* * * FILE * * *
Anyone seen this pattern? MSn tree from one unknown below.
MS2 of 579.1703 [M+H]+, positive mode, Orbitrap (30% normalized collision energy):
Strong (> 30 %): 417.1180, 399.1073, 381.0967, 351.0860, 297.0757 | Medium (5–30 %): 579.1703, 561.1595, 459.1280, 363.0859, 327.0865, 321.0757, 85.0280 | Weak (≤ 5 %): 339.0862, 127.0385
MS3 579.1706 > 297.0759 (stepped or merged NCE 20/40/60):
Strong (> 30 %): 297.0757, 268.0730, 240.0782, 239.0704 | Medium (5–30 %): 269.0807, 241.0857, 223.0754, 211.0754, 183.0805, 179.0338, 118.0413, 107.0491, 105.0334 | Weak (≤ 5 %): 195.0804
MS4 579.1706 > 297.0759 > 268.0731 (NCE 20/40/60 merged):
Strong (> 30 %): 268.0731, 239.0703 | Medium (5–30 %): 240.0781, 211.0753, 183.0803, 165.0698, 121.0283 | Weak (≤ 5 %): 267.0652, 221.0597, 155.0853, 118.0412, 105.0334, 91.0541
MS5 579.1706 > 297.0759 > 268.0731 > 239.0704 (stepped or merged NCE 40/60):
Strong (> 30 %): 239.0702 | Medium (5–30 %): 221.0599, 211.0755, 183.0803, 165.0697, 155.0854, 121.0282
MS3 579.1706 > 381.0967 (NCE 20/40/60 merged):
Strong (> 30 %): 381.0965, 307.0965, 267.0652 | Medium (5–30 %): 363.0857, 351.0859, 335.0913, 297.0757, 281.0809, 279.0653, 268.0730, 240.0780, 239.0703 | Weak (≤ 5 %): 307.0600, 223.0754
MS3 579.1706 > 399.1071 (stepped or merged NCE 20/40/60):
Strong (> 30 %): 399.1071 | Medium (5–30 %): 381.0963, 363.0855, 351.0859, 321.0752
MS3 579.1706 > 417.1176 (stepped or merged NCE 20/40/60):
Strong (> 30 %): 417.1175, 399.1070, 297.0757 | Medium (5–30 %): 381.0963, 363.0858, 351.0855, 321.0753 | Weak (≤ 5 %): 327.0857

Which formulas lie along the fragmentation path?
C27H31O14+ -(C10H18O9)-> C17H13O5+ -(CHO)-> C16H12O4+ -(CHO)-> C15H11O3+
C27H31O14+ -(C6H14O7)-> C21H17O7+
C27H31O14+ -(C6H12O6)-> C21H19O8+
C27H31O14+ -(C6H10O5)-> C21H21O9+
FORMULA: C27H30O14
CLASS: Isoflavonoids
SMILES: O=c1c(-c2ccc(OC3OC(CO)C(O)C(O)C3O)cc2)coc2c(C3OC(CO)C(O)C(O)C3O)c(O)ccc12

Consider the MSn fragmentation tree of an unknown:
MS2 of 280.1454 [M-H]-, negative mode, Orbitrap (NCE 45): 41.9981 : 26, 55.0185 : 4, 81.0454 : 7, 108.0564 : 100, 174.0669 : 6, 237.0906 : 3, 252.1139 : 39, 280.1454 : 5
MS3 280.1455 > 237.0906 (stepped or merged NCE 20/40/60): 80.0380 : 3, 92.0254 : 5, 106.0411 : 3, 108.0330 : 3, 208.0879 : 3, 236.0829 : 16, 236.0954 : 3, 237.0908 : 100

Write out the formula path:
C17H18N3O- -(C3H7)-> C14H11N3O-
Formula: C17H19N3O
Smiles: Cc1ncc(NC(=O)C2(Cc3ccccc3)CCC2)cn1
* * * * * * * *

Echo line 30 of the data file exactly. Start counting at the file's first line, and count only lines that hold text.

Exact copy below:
Smiles: Cc1ncc(NC(=O)C2(Cc3ccccc3)CCC2)cn1